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NORTHERN ILL. GAS CO. v. TOTAL ENERGY LEASING CORP.

November 28, 1980

NORTHERN ILLINOIS GAS COMPANY, AN ILLINOIS CORPORATION, PLAINTIFF,
v.
TOTAL ENERGY LEASING CORPORATION, A DELAWARE CORPORATION, DEFENDANT.



The opinion of the court was delivered by: Flaum, District Judge:

MEMORANDUM OPINION

This matter comes before the court on plaintiff Northern Illinois Gas Company's ("NI-GAS") motion for summary judgment on the complaint pursuant to Federal Rule of Civil Procedure 56(c). For the reasons set forth below, the motion for summary judgment on the complaint is granted.

NI-GAS, an Illinois public utility, filed suit against the defendant Total Energy Leasing Corporation ("TELCO"), a Delaware corporation with its principal place of business in New York, based upon diversity of citizenship. See 28 U.S.C. § 1332 (1978). NI-GAS seeks recovery of $45,471.59 for gas sold to a subsidiary of TELCO's, Dixie Energy Corporation ("DEC"), during the period of September 1976 to February 1977. In order to recover this amount, NI-GAS asks this court to "pierce the corporate veil" between TELCO and DEC in order to hold TELCO responsible for the debt of its subsidiary.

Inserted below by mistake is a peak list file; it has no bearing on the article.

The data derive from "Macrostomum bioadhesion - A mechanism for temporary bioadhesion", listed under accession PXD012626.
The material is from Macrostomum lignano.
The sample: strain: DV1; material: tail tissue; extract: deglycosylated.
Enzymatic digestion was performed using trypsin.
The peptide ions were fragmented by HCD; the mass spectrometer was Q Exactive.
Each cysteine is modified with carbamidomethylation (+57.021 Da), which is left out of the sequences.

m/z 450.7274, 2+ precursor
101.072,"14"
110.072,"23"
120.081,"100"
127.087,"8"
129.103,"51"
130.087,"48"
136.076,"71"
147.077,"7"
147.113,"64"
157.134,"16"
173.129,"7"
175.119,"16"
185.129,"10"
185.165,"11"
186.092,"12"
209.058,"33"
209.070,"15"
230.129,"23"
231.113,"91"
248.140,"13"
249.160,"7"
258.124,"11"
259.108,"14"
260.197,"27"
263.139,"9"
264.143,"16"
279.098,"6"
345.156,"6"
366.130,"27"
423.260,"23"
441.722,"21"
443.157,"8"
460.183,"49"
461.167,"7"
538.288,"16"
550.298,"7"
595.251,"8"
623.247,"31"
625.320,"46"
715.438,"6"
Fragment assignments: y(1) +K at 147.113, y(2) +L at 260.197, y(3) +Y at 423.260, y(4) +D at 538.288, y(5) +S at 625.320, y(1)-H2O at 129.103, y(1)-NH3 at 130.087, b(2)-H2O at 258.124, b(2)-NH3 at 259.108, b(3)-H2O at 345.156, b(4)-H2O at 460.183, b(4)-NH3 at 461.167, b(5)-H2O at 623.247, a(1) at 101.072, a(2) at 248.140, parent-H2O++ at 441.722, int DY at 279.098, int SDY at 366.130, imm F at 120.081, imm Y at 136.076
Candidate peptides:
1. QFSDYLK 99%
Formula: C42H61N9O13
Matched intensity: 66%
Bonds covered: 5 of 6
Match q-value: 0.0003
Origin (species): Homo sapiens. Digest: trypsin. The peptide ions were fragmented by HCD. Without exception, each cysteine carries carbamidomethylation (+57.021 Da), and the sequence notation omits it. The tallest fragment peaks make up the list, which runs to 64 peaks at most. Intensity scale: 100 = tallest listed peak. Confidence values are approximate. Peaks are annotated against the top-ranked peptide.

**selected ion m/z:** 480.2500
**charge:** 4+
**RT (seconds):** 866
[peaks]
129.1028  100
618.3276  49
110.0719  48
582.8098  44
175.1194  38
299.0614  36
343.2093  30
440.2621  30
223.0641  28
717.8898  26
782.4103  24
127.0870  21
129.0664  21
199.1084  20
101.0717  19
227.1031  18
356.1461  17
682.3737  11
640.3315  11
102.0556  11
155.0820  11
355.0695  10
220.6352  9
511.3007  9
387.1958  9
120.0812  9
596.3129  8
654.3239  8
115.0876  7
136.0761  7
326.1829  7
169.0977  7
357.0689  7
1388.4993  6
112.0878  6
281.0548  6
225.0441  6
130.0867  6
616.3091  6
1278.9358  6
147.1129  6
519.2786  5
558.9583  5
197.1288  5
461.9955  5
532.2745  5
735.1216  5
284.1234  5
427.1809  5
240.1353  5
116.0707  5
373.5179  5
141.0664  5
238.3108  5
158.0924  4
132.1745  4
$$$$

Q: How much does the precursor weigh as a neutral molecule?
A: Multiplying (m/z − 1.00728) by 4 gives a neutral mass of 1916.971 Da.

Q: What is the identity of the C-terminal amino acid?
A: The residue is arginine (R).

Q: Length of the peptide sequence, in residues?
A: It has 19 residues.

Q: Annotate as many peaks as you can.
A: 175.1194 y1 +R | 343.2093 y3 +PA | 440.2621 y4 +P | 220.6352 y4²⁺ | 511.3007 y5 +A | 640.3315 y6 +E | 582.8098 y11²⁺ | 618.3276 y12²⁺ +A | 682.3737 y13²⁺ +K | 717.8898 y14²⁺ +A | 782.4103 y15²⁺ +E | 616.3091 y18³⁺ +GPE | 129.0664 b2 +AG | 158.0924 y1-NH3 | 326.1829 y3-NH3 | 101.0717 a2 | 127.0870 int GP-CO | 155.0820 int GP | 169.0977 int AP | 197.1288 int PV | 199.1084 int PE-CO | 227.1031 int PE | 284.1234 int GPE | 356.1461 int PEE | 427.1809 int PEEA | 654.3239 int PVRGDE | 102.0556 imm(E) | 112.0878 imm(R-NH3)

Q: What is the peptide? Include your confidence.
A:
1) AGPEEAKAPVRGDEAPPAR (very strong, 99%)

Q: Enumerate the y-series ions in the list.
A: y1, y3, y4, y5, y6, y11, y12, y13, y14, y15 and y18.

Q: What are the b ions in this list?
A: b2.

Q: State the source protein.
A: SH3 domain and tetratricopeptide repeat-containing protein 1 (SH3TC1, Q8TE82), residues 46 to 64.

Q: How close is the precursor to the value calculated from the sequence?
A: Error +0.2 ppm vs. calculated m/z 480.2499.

The affidavits and depositions of both parties establish the following facts. Prior to 1974, DEC executed contracts with NI-GAS whereby NI-GAS supplied DEC's energy plant at the Dixie Square Shopping Center ("Dixie Square") in Harvey, Illinois. In 1974, TELCO created a wholly-owned subsidiary, Dixie Energy Services Corporation ("DESC"), which purchased one hundred percent of DEC's stock from individual third-party stockholders. (Deposition of George Myrtetus at 10-11.) According to their documents of incorporation, DEC and DESC are engaged in the same business: construction and operation of a power station at Dixie Square. (Id. at 6-8.) DESC, however, apparently serves no function other than the ownership of DEC. (Deposition of Merton Levey at 8.) Thus, TELCO owns all of the stock of DESC which in turn owns all of the stock of DEC. (TELCO Answer to NI-GAS Interrogatory No. 2.)